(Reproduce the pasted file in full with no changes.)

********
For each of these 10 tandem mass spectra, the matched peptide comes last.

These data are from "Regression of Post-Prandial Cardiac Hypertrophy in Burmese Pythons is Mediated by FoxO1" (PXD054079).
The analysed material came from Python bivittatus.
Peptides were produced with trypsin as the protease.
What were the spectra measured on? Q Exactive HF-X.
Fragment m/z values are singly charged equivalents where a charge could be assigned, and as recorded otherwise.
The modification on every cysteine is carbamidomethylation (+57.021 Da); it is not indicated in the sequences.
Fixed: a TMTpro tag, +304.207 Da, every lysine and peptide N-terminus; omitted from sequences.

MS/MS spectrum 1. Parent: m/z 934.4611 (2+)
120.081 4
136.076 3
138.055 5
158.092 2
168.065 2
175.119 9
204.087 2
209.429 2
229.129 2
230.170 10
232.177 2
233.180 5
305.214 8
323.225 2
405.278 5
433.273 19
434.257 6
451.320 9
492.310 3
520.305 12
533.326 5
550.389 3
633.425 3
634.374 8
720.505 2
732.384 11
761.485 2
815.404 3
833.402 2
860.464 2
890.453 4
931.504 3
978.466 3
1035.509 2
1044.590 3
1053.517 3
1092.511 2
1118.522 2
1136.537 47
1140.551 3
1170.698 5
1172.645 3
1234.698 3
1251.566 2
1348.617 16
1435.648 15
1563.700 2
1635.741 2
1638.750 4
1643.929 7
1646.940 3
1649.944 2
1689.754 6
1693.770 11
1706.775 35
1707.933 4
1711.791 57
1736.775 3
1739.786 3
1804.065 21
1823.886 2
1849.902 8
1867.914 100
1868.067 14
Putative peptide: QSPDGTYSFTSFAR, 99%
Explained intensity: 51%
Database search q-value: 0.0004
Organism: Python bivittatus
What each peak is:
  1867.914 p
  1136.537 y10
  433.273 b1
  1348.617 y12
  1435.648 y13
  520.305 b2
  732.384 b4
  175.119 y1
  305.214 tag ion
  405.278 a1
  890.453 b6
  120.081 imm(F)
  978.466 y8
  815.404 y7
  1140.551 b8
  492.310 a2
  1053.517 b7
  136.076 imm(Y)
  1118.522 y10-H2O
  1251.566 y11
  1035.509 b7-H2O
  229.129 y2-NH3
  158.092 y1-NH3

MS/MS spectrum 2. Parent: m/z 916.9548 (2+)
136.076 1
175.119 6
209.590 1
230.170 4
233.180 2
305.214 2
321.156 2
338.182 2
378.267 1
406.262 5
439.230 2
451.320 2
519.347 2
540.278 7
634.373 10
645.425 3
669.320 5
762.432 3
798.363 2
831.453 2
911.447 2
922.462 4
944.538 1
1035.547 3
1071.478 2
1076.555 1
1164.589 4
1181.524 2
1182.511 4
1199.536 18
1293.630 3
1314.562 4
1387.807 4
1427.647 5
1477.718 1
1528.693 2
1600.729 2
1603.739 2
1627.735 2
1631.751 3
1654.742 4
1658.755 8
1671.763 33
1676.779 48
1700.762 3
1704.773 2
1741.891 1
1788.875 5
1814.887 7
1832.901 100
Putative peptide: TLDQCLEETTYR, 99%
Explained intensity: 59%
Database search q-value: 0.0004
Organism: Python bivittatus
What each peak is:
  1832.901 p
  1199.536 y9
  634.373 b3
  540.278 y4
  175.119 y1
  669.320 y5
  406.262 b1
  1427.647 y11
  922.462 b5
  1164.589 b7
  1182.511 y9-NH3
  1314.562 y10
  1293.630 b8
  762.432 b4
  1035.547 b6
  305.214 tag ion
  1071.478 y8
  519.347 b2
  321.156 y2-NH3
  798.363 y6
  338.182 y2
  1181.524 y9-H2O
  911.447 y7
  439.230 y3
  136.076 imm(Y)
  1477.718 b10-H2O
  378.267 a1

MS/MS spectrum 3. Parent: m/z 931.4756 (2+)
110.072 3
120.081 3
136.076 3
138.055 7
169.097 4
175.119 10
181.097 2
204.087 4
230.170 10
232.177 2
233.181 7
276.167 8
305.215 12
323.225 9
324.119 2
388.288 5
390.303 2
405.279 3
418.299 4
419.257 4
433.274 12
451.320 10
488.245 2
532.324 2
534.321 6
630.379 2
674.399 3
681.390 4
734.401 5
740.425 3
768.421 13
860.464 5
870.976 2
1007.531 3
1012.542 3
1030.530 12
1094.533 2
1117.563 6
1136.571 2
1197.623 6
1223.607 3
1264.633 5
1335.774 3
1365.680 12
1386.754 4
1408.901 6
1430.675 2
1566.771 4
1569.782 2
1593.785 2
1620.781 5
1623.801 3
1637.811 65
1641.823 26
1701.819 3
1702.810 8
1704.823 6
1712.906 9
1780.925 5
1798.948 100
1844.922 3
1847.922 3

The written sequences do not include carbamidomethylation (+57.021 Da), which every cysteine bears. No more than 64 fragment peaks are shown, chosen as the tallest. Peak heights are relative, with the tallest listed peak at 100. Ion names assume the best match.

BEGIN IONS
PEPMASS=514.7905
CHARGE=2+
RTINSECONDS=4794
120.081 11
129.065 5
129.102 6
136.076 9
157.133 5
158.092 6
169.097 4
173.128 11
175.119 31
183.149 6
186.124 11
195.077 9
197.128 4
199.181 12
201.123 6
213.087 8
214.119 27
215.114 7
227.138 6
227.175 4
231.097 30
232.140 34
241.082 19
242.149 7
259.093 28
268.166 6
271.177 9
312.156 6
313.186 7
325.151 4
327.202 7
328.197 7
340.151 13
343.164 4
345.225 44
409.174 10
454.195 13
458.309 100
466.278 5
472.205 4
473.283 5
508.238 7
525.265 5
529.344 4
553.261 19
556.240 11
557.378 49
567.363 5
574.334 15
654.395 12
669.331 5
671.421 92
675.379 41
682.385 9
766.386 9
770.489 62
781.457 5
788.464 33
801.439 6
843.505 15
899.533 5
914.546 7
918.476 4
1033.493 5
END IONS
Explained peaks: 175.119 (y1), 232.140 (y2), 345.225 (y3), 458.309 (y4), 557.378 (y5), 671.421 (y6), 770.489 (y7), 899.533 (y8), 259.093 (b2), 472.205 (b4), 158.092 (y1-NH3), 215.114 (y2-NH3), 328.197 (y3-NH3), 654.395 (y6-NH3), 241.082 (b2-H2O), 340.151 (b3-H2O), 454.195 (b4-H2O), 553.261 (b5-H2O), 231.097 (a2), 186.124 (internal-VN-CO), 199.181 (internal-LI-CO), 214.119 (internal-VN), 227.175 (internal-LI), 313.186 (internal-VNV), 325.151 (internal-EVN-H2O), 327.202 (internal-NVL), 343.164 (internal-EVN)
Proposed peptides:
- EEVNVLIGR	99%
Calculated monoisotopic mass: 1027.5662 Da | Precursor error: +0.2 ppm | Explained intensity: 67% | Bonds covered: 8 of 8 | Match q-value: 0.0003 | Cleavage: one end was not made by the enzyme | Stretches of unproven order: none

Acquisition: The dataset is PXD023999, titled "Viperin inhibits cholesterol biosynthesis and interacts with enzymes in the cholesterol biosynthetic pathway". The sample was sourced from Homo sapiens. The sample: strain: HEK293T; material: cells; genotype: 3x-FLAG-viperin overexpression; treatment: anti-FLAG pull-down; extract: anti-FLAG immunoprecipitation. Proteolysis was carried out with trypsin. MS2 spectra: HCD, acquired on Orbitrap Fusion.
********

For each of these 10 tandem mass spectra, the matched peptide comes last.

These data are from "Regression of Post-Prandial Cardiac Hypertrophy in Burmese Pythons is Mediated by FoxO1" (PXD054079).
The analysed material came from Python bivittatus.
Peptides were produced with trypsin as the protease.
What were the spectra measured on? Q Exactive HF-X.
Fragment m/z values are singly charged equivalents where a charge could be assigned, and as recorded otherwise.
The modification on every cysteine is carbamidomethylation (+57.021 Da); it is not indicated in the sequences.
Fixed: a TMTpro tag, +304.207 Da, every lysine and peptide N-terminus; omitted from sequences.

MS/MS spectrum 1. Parent: m/z 934.4611 (2+)
120.081 4
136.076 3
138.055 5
158.092 2
168.065 2
175.119 9
204.087 2
209.429 2
229.129 2
230.170 10
232.177 2
233.180 5
305.214 8
323.225 2
405.278 5
433.273 19
434.257 6
451.320 9
492.310 3
520.305 12
533.326 5
550.389 3
633.425 3
634.374 8
720.505 2
732.384 11
761.485 2
815.404 3
833.402 2
860.464 2
890.453 4
931.504 3
978.466 3
1035.509 2
1044.590 3
1053.517 3
1092.511 2
1118.522 2
1136.537 47
1140.551 3
1170.698 5
1172.645 3
1234.698 3
1251.566 2
1348.617 16
1435.648 15
1563.700 2
1635.741 2
1638.750 4
1643.929 7
1646.940 3
1649.944 2
1689.754 6
1693.770 11
1706.775 35
1707.933 4
1711.791 57
1736.775 3
1739.786 3
1804.065 21
1823.886 2
1849.902 8
1867.914 100
1868.067 14
Putative peptide: QSPDGTYSFTSFAR, 99%
Explained intensity: 51%
Database search q-value: 0.0004
Organism: Python bivittatus
What each peak is:
  1867.914 p
  1136.537 y10
  433.273 b1
  1348.617 y12
  1435.648 y13
  520.305 b2
  732.384 b4
  175.119 y1
  305.214 tag ion
  405.278 a1
  890.453 b6
  120.081 imm(F)
  978.466 y8
  815.404 y7
  1140.551 b8
  492.310 a2
  1053.517 b7
  136.076 imm(Y)
  1118.522 y10-H2O
  1251.566 y11
  1035.509 b7-H2O
  229.129 y2-NH3
  158.092 y1-NH3

MS/MS spectrum 2. Parent: m/z 916.9548 (2+)
136.076 1
175.119 6
209.590 1
230.170 4
233.180 2
305.214 2
321.156 2
338.182 2
378.267 1
406.262 5
439.230 2
451.320 2
519.347 2
540.278 7
634.373 10
645.425 3
669.320 5
762.432 3
798.363 2
831.453 2
911.447 2
922.462 4
944.538 1
1035.547 3
1071.478 2
1076.555 1
1164.589 4
1181.524 2
1182.511 4
1199.536 18
1293.630 3
1314.562 4
1387.807 4
1427.647 5
1477.718 1
1528.693 2
1600.729 2
1603.739 2
1627.735 2
1631.751 3
1654.742 4
1658.755 8
1671.763 33
1676.779 48
1700.762 3
1704.773 2
1741.891 1
1788.875 5
1814.887 7
1832.901 100
Putative peptide: TLDQCLEETTYR, 99%
Explained intensity: 59%
Database search q-value: 0.0004
Organism: Python bivittatus
What each peak is:
  1832.901 p
  1199.536 y9
  634.373 b3
  540.278 y4
  175.119 y1
  669.320 y5
  406.262 b1
  1427.647 y11
  922.462 b5
  1164.589 b7
  1182.511 y9-NH3
  1314.562 y10
  1293.630 b8
  762.432 b4
  1035.547 b6
  305.214 tag ion
  1071.478 y8
  519.347 b2
  321.156 y2-NH3
  798.363 y6
  338.182 y2
  1181.524 y9-H2O
  911.447 y7
  439.230 y3
  136.076 imm(Y)
  1477.718 b10-H2O
  378.267 a1

MS/MS spectrum 3. Parent: m/z 931.4756 (2+)
110.072 3
120.081 3
136.076 3
138.055 7
169.097 4
175.119 10
181.097 2
204.087 4
230.170 10
232.177 2
233.181 7
276.167 8
305.215 12
323.225 9
324.119 2
388.288 5
390.303 2
405.279 3
418.299 4
419.257 4
433.274 12
451.320 10
488.245 2
532.324 2
534.321 6
630.379 2
674.399 3
681.390 4
734.401 5
740.425 3
768.421 13
860.464 5
870.976 2
1007.531 3
1012.542 3
1030.530 12
1094.533 2
1117.563 6
1136.571 2
1197.623 6
1223.607 3
1264.633 5
1335.774 3
1365.680 12
1386.754 4
1408.901 6
1430.675 2
1566.771 4
1569.782 2
1593.785 2
1620.781 5
1623.801 3
1637.811 65
1641.823 26
1701.819 3
1702.810 8
1704.823 6
1712.906 9
1780.925 5
1798.948 100
1844.922 3
1847.922 3

The written sequences do not include carbamidomethylation (+57.021 Da), which every cysteine bears. No more than 64 fragment peaks are shown, chosen as the tallest. Peak heights are relative, with the tallest listed peak at 100. Ion names assume the best match.

BEGIN IONS
PEPMASS=514.7905
CHARGE=2+
RTINSECONDS=4794
120.081 11
129.065 5
129.102 6
136.076 9
157.133 5
158.092 6
169.097 4
173.128 11
175.119 31
183.149 6
186.124 11
195.077 9
197.128 4
199.181 12
201.123 6
213.087 8
214.119 27
215.114 7
227.138 6
227.175 4
231.097 30
232.140 34
241.082 19
242.149 7
259.093 28
268.166 6
271.177 9
312.156 6
313.186 7
325.151 4
327.202 7
328.197 7
340.151 13
343.164 4
345.225 44
409.174 10
454.195 13
458.309 100
466.278 5
472.205 4
473.283 5
508.238 7
525.265 5
529.344 4
553.261 19
556.240 11
557.378 49
567.363 5
574.334 15
654.395 12
669.331 5
671.421 92
675.379 41
682.385 9
766.386 9
770.489 62
781.457 5
788.464 33
801.439 6
843.505 15
899.533 5
914.546 7
918.476 4
1033.493 5
END IONS
Explained peaks: 175.119 (y1), 232.140 (y2), 345.225 (y3), 458.309 (y4), 557.378 (y5), 671.421 (y6), 770.489 (y7), 899.533 (y8), 259.093 (b2), 472.205 (b4), 158.092 (y1-NH3), 215.114 (y2-NH3), 328.197 (y3-NH3), 654.395 (y6-NH3), 241.082 (b2-H2O), 340.151 (b3-H2O), 454.195 (b4-H2O), 553.261 (b5-H2O), 231.097 (a2), 186.124 (internal-VN-CO), 199.181 (internal-LI-CO), 214.119 (internal-VN), 227.175 (internal-LI), 313.186 (internal-VNV), 325.151 (internal-EVN-H2O), 327.202 (internal-NVL), 343.164 (internal-EVN)
Proposed peptides:
- EEVNVLIGR	99%
Calculated monoisotopic mass: 1027.5662 Da | Precursor error: +0.2 ppm | Explained intensity: 67% | Bonds covered: 8 of 8 | Match q-value: 0.0003 | Cleavage: one end was not made by the enzyme | Stretches of unproven order: none

Acquisition: The dataset is PXD023999, titled "Viperin inhibits cholesterol biosynthesis and interacts with enzymes in the cholesterol biosynthetic pathway". The sample was sourced from Homo sapiens. The sample: strain: HEK293T; material: cells; genotype: 3x-FLAG-viperin overexpression; treatment: anti-FLAG pull-down; extract: anti-FLAG immunoprecipitation. Proteolysis was carried out with trypsin. MS2 spectra: HCD, acquired on Orbitrap Fusion.